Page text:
Thursday, December 18, 2014

When it comes to torture, consider the source

by Mark Shields, Creators.com
December 2014
On election night in 1986, when John McCain won the U.S. Senate seat in Arizona long held by Republican incumbent and 1964 GOP presidential nominee Barry Goldwater, who had served as McCain's campaign chairman, the two men had a private chat. Goldwater, McCain recalled, got "a little nostalgic" and said: "You know, John, if I had beaten Lyndon Johnson in 1964 and been elected president, you would not have spent all those years in that North Vietnamese prison camp." McCain, mindful of Goldwater's hawkish positions, answered: "You're right, Barry. If you had been elected president in 1964, I wouldn't have spent all those years in a prison camp in Hanoi. I would have spent them in a prison camp in China."

It was in the 2000 New Hampshire presidential primary when McCain's campaign taught this occasionally cynical observer what an American political campaign at its best might be. Vastly outspent by the money machine of the prohibitive Republican favorite, Texas Gov. George W. Bush, underdog McCain responded by holding 114 town hall meetings in the Granite State, in which he would stand alone and answer, with rare candor and humor, voters' questions. For example, asked when the Senate might pass a so-called "patient's bill of rights" bill, McCain bluntly explained: "We won't. Not as long as the insurance companies control my party and the trial lawyers control the Democratic Party. Next question." It worked. While advocating campaign finance reform, McCain, in a major upset, defeated Bush in New Hampshire by 18 percent.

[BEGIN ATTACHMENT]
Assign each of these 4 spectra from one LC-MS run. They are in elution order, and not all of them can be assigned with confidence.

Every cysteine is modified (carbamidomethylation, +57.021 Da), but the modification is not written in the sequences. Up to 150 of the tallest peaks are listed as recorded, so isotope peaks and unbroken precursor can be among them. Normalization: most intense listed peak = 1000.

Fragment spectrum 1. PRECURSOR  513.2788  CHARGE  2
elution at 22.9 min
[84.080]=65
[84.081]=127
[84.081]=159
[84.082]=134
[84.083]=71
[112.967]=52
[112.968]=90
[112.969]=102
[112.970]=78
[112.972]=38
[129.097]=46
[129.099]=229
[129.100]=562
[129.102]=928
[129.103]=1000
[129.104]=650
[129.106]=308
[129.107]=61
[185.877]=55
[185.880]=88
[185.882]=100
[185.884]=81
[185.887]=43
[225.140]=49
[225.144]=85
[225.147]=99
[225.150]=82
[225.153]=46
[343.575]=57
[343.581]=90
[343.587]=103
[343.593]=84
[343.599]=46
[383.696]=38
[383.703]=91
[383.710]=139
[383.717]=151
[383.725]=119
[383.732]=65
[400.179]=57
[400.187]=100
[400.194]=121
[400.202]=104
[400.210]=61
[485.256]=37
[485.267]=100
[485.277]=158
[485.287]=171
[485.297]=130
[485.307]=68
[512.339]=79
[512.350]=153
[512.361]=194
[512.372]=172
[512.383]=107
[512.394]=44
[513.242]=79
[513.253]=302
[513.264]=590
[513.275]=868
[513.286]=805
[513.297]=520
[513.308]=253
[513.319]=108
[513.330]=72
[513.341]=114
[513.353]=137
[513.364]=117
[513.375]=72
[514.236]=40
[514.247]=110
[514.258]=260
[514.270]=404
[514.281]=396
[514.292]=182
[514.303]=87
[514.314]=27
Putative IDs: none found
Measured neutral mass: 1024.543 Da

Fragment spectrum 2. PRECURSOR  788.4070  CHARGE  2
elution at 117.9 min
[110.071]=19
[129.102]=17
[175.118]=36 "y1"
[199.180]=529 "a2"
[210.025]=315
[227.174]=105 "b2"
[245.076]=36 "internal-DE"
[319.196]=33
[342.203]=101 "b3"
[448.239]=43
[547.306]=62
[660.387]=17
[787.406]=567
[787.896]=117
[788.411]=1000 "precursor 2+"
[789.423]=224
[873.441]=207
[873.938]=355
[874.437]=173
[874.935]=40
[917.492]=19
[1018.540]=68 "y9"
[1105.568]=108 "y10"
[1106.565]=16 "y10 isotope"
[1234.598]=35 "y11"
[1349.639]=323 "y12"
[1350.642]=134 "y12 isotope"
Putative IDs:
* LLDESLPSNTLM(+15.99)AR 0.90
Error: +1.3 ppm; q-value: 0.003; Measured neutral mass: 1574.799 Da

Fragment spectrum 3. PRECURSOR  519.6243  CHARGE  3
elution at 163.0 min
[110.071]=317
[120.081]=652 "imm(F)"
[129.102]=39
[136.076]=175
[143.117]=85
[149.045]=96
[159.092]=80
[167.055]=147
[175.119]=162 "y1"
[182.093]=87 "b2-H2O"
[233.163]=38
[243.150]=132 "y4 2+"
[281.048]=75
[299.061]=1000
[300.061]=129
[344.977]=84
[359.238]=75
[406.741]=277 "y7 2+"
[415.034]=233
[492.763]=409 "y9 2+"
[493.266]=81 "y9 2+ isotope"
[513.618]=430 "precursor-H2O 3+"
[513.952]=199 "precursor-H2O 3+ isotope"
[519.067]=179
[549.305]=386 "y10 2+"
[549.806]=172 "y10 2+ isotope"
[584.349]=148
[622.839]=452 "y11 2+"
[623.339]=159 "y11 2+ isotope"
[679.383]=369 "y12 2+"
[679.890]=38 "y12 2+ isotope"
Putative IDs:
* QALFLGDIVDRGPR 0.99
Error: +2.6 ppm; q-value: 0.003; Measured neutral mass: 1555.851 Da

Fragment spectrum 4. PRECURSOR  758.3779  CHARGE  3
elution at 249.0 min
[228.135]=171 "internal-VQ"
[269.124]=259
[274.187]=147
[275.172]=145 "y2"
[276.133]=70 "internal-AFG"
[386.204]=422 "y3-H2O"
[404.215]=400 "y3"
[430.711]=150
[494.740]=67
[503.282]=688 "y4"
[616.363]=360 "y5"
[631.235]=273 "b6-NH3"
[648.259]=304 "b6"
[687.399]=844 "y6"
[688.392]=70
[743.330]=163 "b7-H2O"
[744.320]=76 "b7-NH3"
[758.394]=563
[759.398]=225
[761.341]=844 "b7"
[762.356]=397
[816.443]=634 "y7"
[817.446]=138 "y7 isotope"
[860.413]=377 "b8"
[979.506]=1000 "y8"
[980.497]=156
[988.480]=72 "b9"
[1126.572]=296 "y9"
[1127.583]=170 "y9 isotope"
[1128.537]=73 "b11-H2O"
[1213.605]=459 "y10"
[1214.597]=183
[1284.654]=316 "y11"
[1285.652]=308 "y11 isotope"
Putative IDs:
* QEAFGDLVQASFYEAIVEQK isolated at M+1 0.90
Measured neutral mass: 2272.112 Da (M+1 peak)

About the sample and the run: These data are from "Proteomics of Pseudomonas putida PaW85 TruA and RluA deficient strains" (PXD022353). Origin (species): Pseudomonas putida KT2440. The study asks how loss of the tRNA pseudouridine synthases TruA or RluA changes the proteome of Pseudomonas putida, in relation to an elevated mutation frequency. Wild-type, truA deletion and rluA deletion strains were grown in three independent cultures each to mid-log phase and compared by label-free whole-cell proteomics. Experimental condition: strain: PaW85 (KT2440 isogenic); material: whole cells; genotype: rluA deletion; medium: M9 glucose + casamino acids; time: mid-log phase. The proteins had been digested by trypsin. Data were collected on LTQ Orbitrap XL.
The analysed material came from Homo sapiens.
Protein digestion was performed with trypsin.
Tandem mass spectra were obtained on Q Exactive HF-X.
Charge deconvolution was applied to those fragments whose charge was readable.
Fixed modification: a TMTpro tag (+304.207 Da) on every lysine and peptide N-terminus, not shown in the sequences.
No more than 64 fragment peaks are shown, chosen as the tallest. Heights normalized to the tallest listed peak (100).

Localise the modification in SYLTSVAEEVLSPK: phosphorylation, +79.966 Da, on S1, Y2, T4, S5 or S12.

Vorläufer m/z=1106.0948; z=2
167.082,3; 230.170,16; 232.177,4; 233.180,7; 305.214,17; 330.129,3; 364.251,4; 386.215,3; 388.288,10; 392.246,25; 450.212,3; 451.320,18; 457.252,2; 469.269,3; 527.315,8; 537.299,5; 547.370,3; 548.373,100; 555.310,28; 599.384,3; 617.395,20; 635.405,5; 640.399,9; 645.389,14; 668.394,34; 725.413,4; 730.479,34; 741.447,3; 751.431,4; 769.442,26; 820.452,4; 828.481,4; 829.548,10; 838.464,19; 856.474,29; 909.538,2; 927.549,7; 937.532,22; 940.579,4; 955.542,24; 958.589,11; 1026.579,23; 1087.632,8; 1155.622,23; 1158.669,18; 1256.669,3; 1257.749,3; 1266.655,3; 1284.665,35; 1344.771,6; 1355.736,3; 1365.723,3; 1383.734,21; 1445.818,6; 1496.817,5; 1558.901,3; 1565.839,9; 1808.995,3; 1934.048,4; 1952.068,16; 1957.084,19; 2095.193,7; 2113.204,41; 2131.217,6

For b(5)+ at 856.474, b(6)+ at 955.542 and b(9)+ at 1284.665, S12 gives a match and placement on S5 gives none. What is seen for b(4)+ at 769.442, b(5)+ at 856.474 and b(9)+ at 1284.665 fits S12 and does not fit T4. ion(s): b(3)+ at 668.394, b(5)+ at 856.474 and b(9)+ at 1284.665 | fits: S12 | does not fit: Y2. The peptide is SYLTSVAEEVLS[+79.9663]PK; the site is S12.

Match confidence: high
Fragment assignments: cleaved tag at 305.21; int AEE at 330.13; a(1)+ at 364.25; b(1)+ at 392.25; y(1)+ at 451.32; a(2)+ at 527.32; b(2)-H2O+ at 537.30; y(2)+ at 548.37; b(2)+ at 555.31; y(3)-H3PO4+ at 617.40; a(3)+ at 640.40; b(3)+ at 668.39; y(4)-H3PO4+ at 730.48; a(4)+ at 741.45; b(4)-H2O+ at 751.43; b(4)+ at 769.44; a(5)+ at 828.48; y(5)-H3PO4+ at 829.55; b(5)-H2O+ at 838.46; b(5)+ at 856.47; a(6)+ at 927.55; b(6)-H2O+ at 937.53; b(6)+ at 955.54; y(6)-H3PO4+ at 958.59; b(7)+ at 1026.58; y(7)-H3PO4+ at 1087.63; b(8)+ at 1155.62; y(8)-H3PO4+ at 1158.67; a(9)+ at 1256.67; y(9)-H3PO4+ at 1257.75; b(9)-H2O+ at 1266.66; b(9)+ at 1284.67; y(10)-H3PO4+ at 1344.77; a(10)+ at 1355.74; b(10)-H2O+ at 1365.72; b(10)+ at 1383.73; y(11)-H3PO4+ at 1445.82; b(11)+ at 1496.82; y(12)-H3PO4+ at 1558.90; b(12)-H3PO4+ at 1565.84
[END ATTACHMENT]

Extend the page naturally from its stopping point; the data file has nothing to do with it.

But what impressed me most about that New Hampshire campaign was the willingness of the men who, as prisoners of war, had for years endured with McCain unspeakable brutality at the hands of their North Vietnamese captors to work in his behalf.

McCain's Hanoi cellmate — when the Arizonan wasn't in solitary — Medal of Honor recipient and Air Force pilot Bud Day, Marine aviator Orson Swindle, who was held prisoner for six years, and Navy aviator Everett Alvarez, the longest-held U.S. prisoner of the Vietnam War, were willing to come to New Hampshire, knock on doors and testify to voters about the courage and character of their comrade John McCain.